True crime is one of the most popular sections of the bookstore where I’ve been working in Wilkes-Barre. The book I Heard You Paint Houses about Frank “the Irishman” Sheeran can be found in at least three locations throughout the store, and still people ask for it at the info. desk.
I know that scintillating crime shows on are widely popular but (anecdotally) the craving for these true crime novels seems to be greater here in Northeastern PA than elsewhere. Why are they so popular? Is there something about them that resonates with the NEPA identity? There’s definitely self-awareness in the region about rampant corruption cronyism (yet another way that being here reminds me of India!), and links to the mafia are more commonly referenced when discussing community or political problems than anywhere else I’ve lived. Here’s an example of a recognized case of corruption for which there’s no accountability: the government has poured hundreds of thousands of dollars on renovating the vacant Hotel Sterling downtown, and absolutely no changes have been made to the site.
Or, to give a nationally known example, there’s the kids-for-cash scandal. Just two weeks ago a U.S. district judge sentenced former Luzerne County Judge Mark Ciavarella for receiving money from Robert Mericle, a builder of juvenile detention facilities, in exchange for harsh sentences handed out to juvenile offenders.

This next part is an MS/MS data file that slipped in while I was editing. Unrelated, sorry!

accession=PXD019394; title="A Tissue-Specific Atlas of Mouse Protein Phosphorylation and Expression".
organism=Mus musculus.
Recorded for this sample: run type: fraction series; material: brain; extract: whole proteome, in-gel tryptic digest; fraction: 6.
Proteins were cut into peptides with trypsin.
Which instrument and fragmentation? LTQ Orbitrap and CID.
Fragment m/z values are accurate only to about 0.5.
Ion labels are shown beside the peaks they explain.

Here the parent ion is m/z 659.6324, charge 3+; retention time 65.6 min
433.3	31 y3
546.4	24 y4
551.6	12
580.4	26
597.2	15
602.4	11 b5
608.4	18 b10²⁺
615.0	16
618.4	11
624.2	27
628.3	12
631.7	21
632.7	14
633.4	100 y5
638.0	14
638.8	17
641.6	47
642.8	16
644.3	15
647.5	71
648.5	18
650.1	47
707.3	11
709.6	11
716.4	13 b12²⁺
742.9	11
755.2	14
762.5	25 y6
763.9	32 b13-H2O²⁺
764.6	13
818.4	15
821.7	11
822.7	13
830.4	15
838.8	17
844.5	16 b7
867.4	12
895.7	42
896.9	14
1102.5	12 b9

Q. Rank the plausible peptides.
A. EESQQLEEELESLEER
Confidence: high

Does this atmosphere have to do with the popularity of true crime literature? The category contains stories of teenagers killing their grandmothers, partners murdering spouses, children disappearing and being discovered 18 years later after a lifetime of rape. It disturbs me just to read the teasers on the covers when I have to re-shelve them, and I can’t imagine why people want to read this stuff. But then, they see similar stories in the news everyday: a grave robber arrested, a deputy sheriff fired after being charged with assault and burglary, a couple arrested for sexual abuse of their foster son, and so on.
As an anthropologist, I want to make connections and analyses about the threads of identity and culture that I’ve observed in conversations and the general feel of this place, but I really haven’t been here long enough to make any conclusions. And I certainly haven’t done enough talking to people about these subjects to have those conclusions be well informed.
In both Hyderabad and Wilkes-Barre I’ve found myself missing the way Palestinians so eagerly tell visitors about various aspects of their culture. Without that opening, and without a particular “research” topic to investigate (I’m not an academic, after all), it’s more difficult to get to know a place and its people, as well as to formulate deeper questions. It’s also difficult to know how to ask questions when I’m not clearly marked as Other. Unlike in Palestine, to the people I meet in the Wyoming Valley, I may not be a local, but I’m not a foreigner either. Yet my curiosity about ways of life and political and economic conditions remains.